I recently set out to buy a new winter coat. I have been meaning to make this purchase for some months now, but as I dislike shopping and hate the idea of wasting a weekend morning or afternoon doing something as dull and perfunctory as all that, I had put it off.
I have had the coat I would like to purchase in my mind for some time and luckily enough for me, it’s based in fact, not fiction. I often decide on buying something based not on anything as useful as its availability, but rather on an idea in my head of something I might like. You can imagine how this makes shopping tricky.
Anyhow, as I said, I’ve been meaning to make this purchase for some time now. So finally I went, after work, to the seventh circle of hell, also known as Oxford Circus, where I knew the flagship store to be. I was feeling quite impressed with myself about this actually. There is a smaller store, nearer to me, in a less crowded environment, but as it’s not the flagship store they don’t always have everything a bigger store might.
I had checked online, to make sure this coat still existed, and buoyed by the fact that it did, I set out, at pace. I made it to Oxford Circus with little in the way of irritation and went into the three-storey shop and looked around. But I couldn’t find the coat. I asked several shop assistants who were disinterested in me and the coat I wanted.
Online, they told me. You have to buy it online.
Fuming, I went home and promptly called The Mom.
“Online, the girl said. And then proceeded to ignore me and my petty requests.”
“Maybe they’ll have it here. You can check when you’re home.”
“No, more expensive at home. Even with the exchange rate. And there are only three left online.”
“Maybe you could choose another coat?”
“I’ve been thinking about this one for months. I think I like it.”
I am not known for liking things even when they are things I ought to like.
“It’s just like my old grey drug dealer coat.”
“I think you should accept the signs, dear, and give up on the purchase.”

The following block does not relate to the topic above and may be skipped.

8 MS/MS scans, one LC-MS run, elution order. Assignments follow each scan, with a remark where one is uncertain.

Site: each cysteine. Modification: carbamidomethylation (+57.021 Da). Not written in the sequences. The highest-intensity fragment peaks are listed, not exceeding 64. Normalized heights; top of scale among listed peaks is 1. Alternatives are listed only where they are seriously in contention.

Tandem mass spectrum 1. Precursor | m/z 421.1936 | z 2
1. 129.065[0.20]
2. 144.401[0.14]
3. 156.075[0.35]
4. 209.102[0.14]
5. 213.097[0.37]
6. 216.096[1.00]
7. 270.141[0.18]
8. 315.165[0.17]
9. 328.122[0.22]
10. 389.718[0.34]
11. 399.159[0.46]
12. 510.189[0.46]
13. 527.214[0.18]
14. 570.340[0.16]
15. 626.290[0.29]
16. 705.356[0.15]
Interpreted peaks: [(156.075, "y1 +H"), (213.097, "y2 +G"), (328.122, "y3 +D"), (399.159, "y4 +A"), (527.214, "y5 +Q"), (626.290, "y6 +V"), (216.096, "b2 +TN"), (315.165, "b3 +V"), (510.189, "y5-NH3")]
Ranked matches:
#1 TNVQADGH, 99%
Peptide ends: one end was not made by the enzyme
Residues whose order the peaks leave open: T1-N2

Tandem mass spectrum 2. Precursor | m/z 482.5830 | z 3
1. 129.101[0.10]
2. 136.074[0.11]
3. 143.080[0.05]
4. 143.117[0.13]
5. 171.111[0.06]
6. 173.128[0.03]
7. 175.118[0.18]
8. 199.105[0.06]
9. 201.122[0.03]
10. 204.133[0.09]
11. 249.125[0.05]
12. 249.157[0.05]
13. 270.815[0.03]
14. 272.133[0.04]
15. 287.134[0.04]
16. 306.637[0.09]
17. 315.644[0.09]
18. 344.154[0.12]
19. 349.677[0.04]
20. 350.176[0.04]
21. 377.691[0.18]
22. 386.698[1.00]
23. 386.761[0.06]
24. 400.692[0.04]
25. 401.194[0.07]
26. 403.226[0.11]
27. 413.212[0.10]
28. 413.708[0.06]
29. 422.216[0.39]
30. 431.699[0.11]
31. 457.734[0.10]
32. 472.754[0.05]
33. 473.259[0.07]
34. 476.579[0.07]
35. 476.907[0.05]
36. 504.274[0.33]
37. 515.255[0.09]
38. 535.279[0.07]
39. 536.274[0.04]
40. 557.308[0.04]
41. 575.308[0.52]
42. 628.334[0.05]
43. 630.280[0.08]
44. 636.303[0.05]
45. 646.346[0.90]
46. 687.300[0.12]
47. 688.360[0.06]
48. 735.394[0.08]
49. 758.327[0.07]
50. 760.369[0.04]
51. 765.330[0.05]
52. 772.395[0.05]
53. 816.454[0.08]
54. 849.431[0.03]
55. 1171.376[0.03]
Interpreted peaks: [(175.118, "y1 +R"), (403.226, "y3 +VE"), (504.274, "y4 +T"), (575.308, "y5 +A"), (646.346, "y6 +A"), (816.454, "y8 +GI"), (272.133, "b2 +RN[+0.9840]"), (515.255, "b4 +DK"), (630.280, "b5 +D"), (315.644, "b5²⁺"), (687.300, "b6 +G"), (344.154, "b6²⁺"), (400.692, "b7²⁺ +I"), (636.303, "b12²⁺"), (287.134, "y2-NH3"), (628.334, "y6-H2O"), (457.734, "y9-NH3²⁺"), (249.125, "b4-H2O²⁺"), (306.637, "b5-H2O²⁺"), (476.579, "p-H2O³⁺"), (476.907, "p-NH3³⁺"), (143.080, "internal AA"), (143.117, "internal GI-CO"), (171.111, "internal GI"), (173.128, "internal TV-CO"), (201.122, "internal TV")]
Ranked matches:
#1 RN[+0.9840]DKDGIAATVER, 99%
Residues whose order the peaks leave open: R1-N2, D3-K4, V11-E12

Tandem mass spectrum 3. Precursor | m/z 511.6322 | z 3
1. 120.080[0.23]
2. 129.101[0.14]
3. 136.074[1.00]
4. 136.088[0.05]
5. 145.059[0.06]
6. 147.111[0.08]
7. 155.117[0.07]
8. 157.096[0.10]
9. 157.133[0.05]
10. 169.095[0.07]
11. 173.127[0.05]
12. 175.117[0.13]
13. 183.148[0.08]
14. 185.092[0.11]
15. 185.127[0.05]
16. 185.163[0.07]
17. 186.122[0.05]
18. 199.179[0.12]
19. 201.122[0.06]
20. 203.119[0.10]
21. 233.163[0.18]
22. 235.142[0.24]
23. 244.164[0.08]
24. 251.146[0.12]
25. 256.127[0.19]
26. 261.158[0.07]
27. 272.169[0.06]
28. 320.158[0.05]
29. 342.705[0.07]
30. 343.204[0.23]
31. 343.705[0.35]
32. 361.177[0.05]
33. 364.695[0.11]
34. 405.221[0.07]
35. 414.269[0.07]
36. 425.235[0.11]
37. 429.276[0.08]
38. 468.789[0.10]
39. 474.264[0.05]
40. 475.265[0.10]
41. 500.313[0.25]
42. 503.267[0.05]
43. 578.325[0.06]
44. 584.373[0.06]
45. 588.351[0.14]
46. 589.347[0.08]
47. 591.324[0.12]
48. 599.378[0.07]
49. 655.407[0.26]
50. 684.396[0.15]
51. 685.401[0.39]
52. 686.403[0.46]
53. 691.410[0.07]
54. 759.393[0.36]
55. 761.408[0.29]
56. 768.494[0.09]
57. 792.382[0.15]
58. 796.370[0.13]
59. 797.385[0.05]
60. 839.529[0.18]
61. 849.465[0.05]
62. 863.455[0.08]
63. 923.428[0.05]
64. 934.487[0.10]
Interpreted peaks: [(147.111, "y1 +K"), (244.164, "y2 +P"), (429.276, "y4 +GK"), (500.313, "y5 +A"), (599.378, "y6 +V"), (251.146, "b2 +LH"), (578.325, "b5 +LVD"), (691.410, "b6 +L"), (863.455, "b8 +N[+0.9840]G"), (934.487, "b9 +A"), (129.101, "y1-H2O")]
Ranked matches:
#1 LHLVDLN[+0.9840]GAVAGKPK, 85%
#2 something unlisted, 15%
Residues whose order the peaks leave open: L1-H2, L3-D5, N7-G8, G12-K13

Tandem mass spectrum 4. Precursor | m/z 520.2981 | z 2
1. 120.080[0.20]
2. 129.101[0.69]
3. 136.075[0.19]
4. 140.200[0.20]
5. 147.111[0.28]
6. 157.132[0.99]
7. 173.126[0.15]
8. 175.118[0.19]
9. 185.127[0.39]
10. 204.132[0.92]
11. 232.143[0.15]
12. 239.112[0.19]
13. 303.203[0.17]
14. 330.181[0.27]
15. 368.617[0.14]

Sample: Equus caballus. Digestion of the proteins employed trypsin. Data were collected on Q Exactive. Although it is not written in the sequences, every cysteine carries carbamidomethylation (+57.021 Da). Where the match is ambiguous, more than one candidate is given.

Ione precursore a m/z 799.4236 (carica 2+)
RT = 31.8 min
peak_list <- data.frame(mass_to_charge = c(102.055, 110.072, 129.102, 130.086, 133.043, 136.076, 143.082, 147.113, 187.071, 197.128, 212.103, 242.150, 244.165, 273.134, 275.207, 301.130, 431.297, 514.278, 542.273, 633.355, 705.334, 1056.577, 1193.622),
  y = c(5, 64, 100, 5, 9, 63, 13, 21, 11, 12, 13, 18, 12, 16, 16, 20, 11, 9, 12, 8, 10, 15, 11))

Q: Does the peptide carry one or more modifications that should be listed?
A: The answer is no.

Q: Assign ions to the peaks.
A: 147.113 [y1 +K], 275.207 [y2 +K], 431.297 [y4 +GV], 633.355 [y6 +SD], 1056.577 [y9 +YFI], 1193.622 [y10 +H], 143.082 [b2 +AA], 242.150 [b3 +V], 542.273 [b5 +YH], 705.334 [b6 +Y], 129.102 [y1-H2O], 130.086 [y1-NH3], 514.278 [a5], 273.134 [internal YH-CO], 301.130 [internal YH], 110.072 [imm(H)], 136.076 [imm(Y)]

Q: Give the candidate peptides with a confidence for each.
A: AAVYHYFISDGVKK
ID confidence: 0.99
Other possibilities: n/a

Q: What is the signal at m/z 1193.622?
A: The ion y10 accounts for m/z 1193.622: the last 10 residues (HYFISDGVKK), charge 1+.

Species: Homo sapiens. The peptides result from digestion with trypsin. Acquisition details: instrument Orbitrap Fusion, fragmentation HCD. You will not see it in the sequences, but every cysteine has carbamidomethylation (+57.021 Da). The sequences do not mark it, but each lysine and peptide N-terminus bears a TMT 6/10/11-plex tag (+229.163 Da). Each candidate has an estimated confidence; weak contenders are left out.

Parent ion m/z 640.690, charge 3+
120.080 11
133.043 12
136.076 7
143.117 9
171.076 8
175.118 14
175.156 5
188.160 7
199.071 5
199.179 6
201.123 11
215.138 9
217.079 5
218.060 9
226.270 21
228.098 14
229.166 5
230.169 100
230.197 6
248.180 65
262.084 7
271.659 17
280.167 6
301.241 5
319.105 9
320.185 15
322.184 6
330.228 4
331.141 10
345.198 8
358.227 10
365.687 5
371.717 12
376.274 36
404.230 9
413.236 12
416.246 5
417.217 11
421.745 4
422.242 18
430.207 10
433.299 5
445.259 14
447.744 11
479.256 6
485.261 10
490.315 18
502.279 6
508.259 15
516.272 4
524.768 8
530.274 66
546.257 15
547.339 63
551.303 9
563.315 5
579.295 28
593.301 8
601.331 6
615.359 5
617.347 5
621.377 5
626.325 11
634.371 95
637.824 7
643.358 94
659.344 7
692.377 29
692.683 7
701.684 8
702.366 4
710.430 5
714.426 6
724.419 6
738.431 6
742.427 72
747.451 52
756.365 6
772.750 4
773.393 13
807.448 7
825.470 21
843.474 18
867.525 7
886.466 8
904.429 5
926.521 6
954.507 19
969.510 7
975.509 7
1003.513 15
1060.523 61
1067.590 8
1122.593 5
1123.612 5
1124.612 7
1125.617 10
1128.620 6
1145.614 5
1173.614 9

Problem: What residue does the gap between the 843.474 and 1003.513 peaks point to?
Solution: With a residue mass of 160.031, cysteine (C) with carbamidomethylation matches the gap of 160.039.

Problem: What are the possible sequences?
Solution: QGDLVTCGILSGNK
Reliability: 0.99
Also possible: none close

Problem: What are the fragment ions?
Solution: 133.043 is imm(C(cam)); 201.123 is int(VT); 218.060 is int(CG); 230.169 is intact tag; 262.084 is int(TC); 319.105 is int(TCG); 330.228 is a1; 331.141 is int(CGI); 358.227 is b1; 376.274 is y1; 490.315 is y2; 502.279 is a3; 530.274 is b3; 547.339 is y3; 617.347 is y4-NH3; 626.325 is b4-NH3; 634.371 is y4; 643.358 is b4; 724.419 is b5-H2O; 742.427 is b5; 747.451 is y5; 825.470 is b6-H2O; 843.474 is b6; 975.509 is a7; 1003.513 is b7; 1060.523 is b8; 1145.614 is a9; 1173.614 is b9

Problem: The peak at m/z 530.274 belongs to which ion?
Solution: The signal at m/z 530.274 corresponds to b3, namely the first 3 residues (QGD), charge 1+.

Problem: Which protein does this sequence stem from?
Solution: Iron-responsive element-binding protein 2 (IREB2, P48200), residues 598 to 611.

“No. I must have this coat. It’s brown, big pockets. Tweedy.”
“I think the size is wrong.”
“Again, sounds awful. Do not purchase.”
“I just did.”
“Online, that’s what the girl said to do.”
“You can always return it.”
“That will be a palaver. I will have to like it.”
“What are the chances of that?”
“Do not question me.”
Now, first of all, let me explain. In high school, I had a grey coat that The Mom always called the drug dealer, as I looked like I was a dealer when I wore it. Not the fancy, blinged up modern type, but rather some throwback to the Beatnicks and Burroughs and that sort of thing. Though, people did used to ask me with a shocking frequency if I was selling drugs when I was wearing it. No matter. I loved it. It was shaped like a labcoat and it was divine. It’s still in my closet at home, I won’t let her thow it out. Sometimes I wear it around the house because I miss it.
Anyhow, the problem about this whole coat situation is really that I had to buy it online. And The Mom makes a fairly valid point in that, unless I’ve seen something in person, touched it, tried it on and properly considered it, the chances of me liking it are not good.
And the other thing is that I actually like, now and again, when I am shopping, to go and see the things I will buy before I buy them. People are always saying how online shopping is great because there are not queues and it comes right to your door, but there are also many inherent problems with that.
The first one is postal delivery in east London. Not good. My package, had I had it delivered to my home address, could have ended up at any of my neighbours’ homes which would then see me knocking on doors every night during the week to see who’s taken my coat in.
I had it delivered to work, which means I have to pay attention to the things I sign for, we get a lot of courier deliveries, and I have to hope that it arrives on a work day and before I fly home.
There was also the not so small problem of my internet connection which ranges wildly from bad to good to just given up which makes the endless number of pages one has to go through to conduct a transaction tricky to say the least.
Much as I don’t like shopping, I don’t want to live in a world where everything will be sold to me online. I like to touch things and look at them, and consider. And also, if everything goes online The Mom and I may never again have our twice yearly comedy trip to the mall.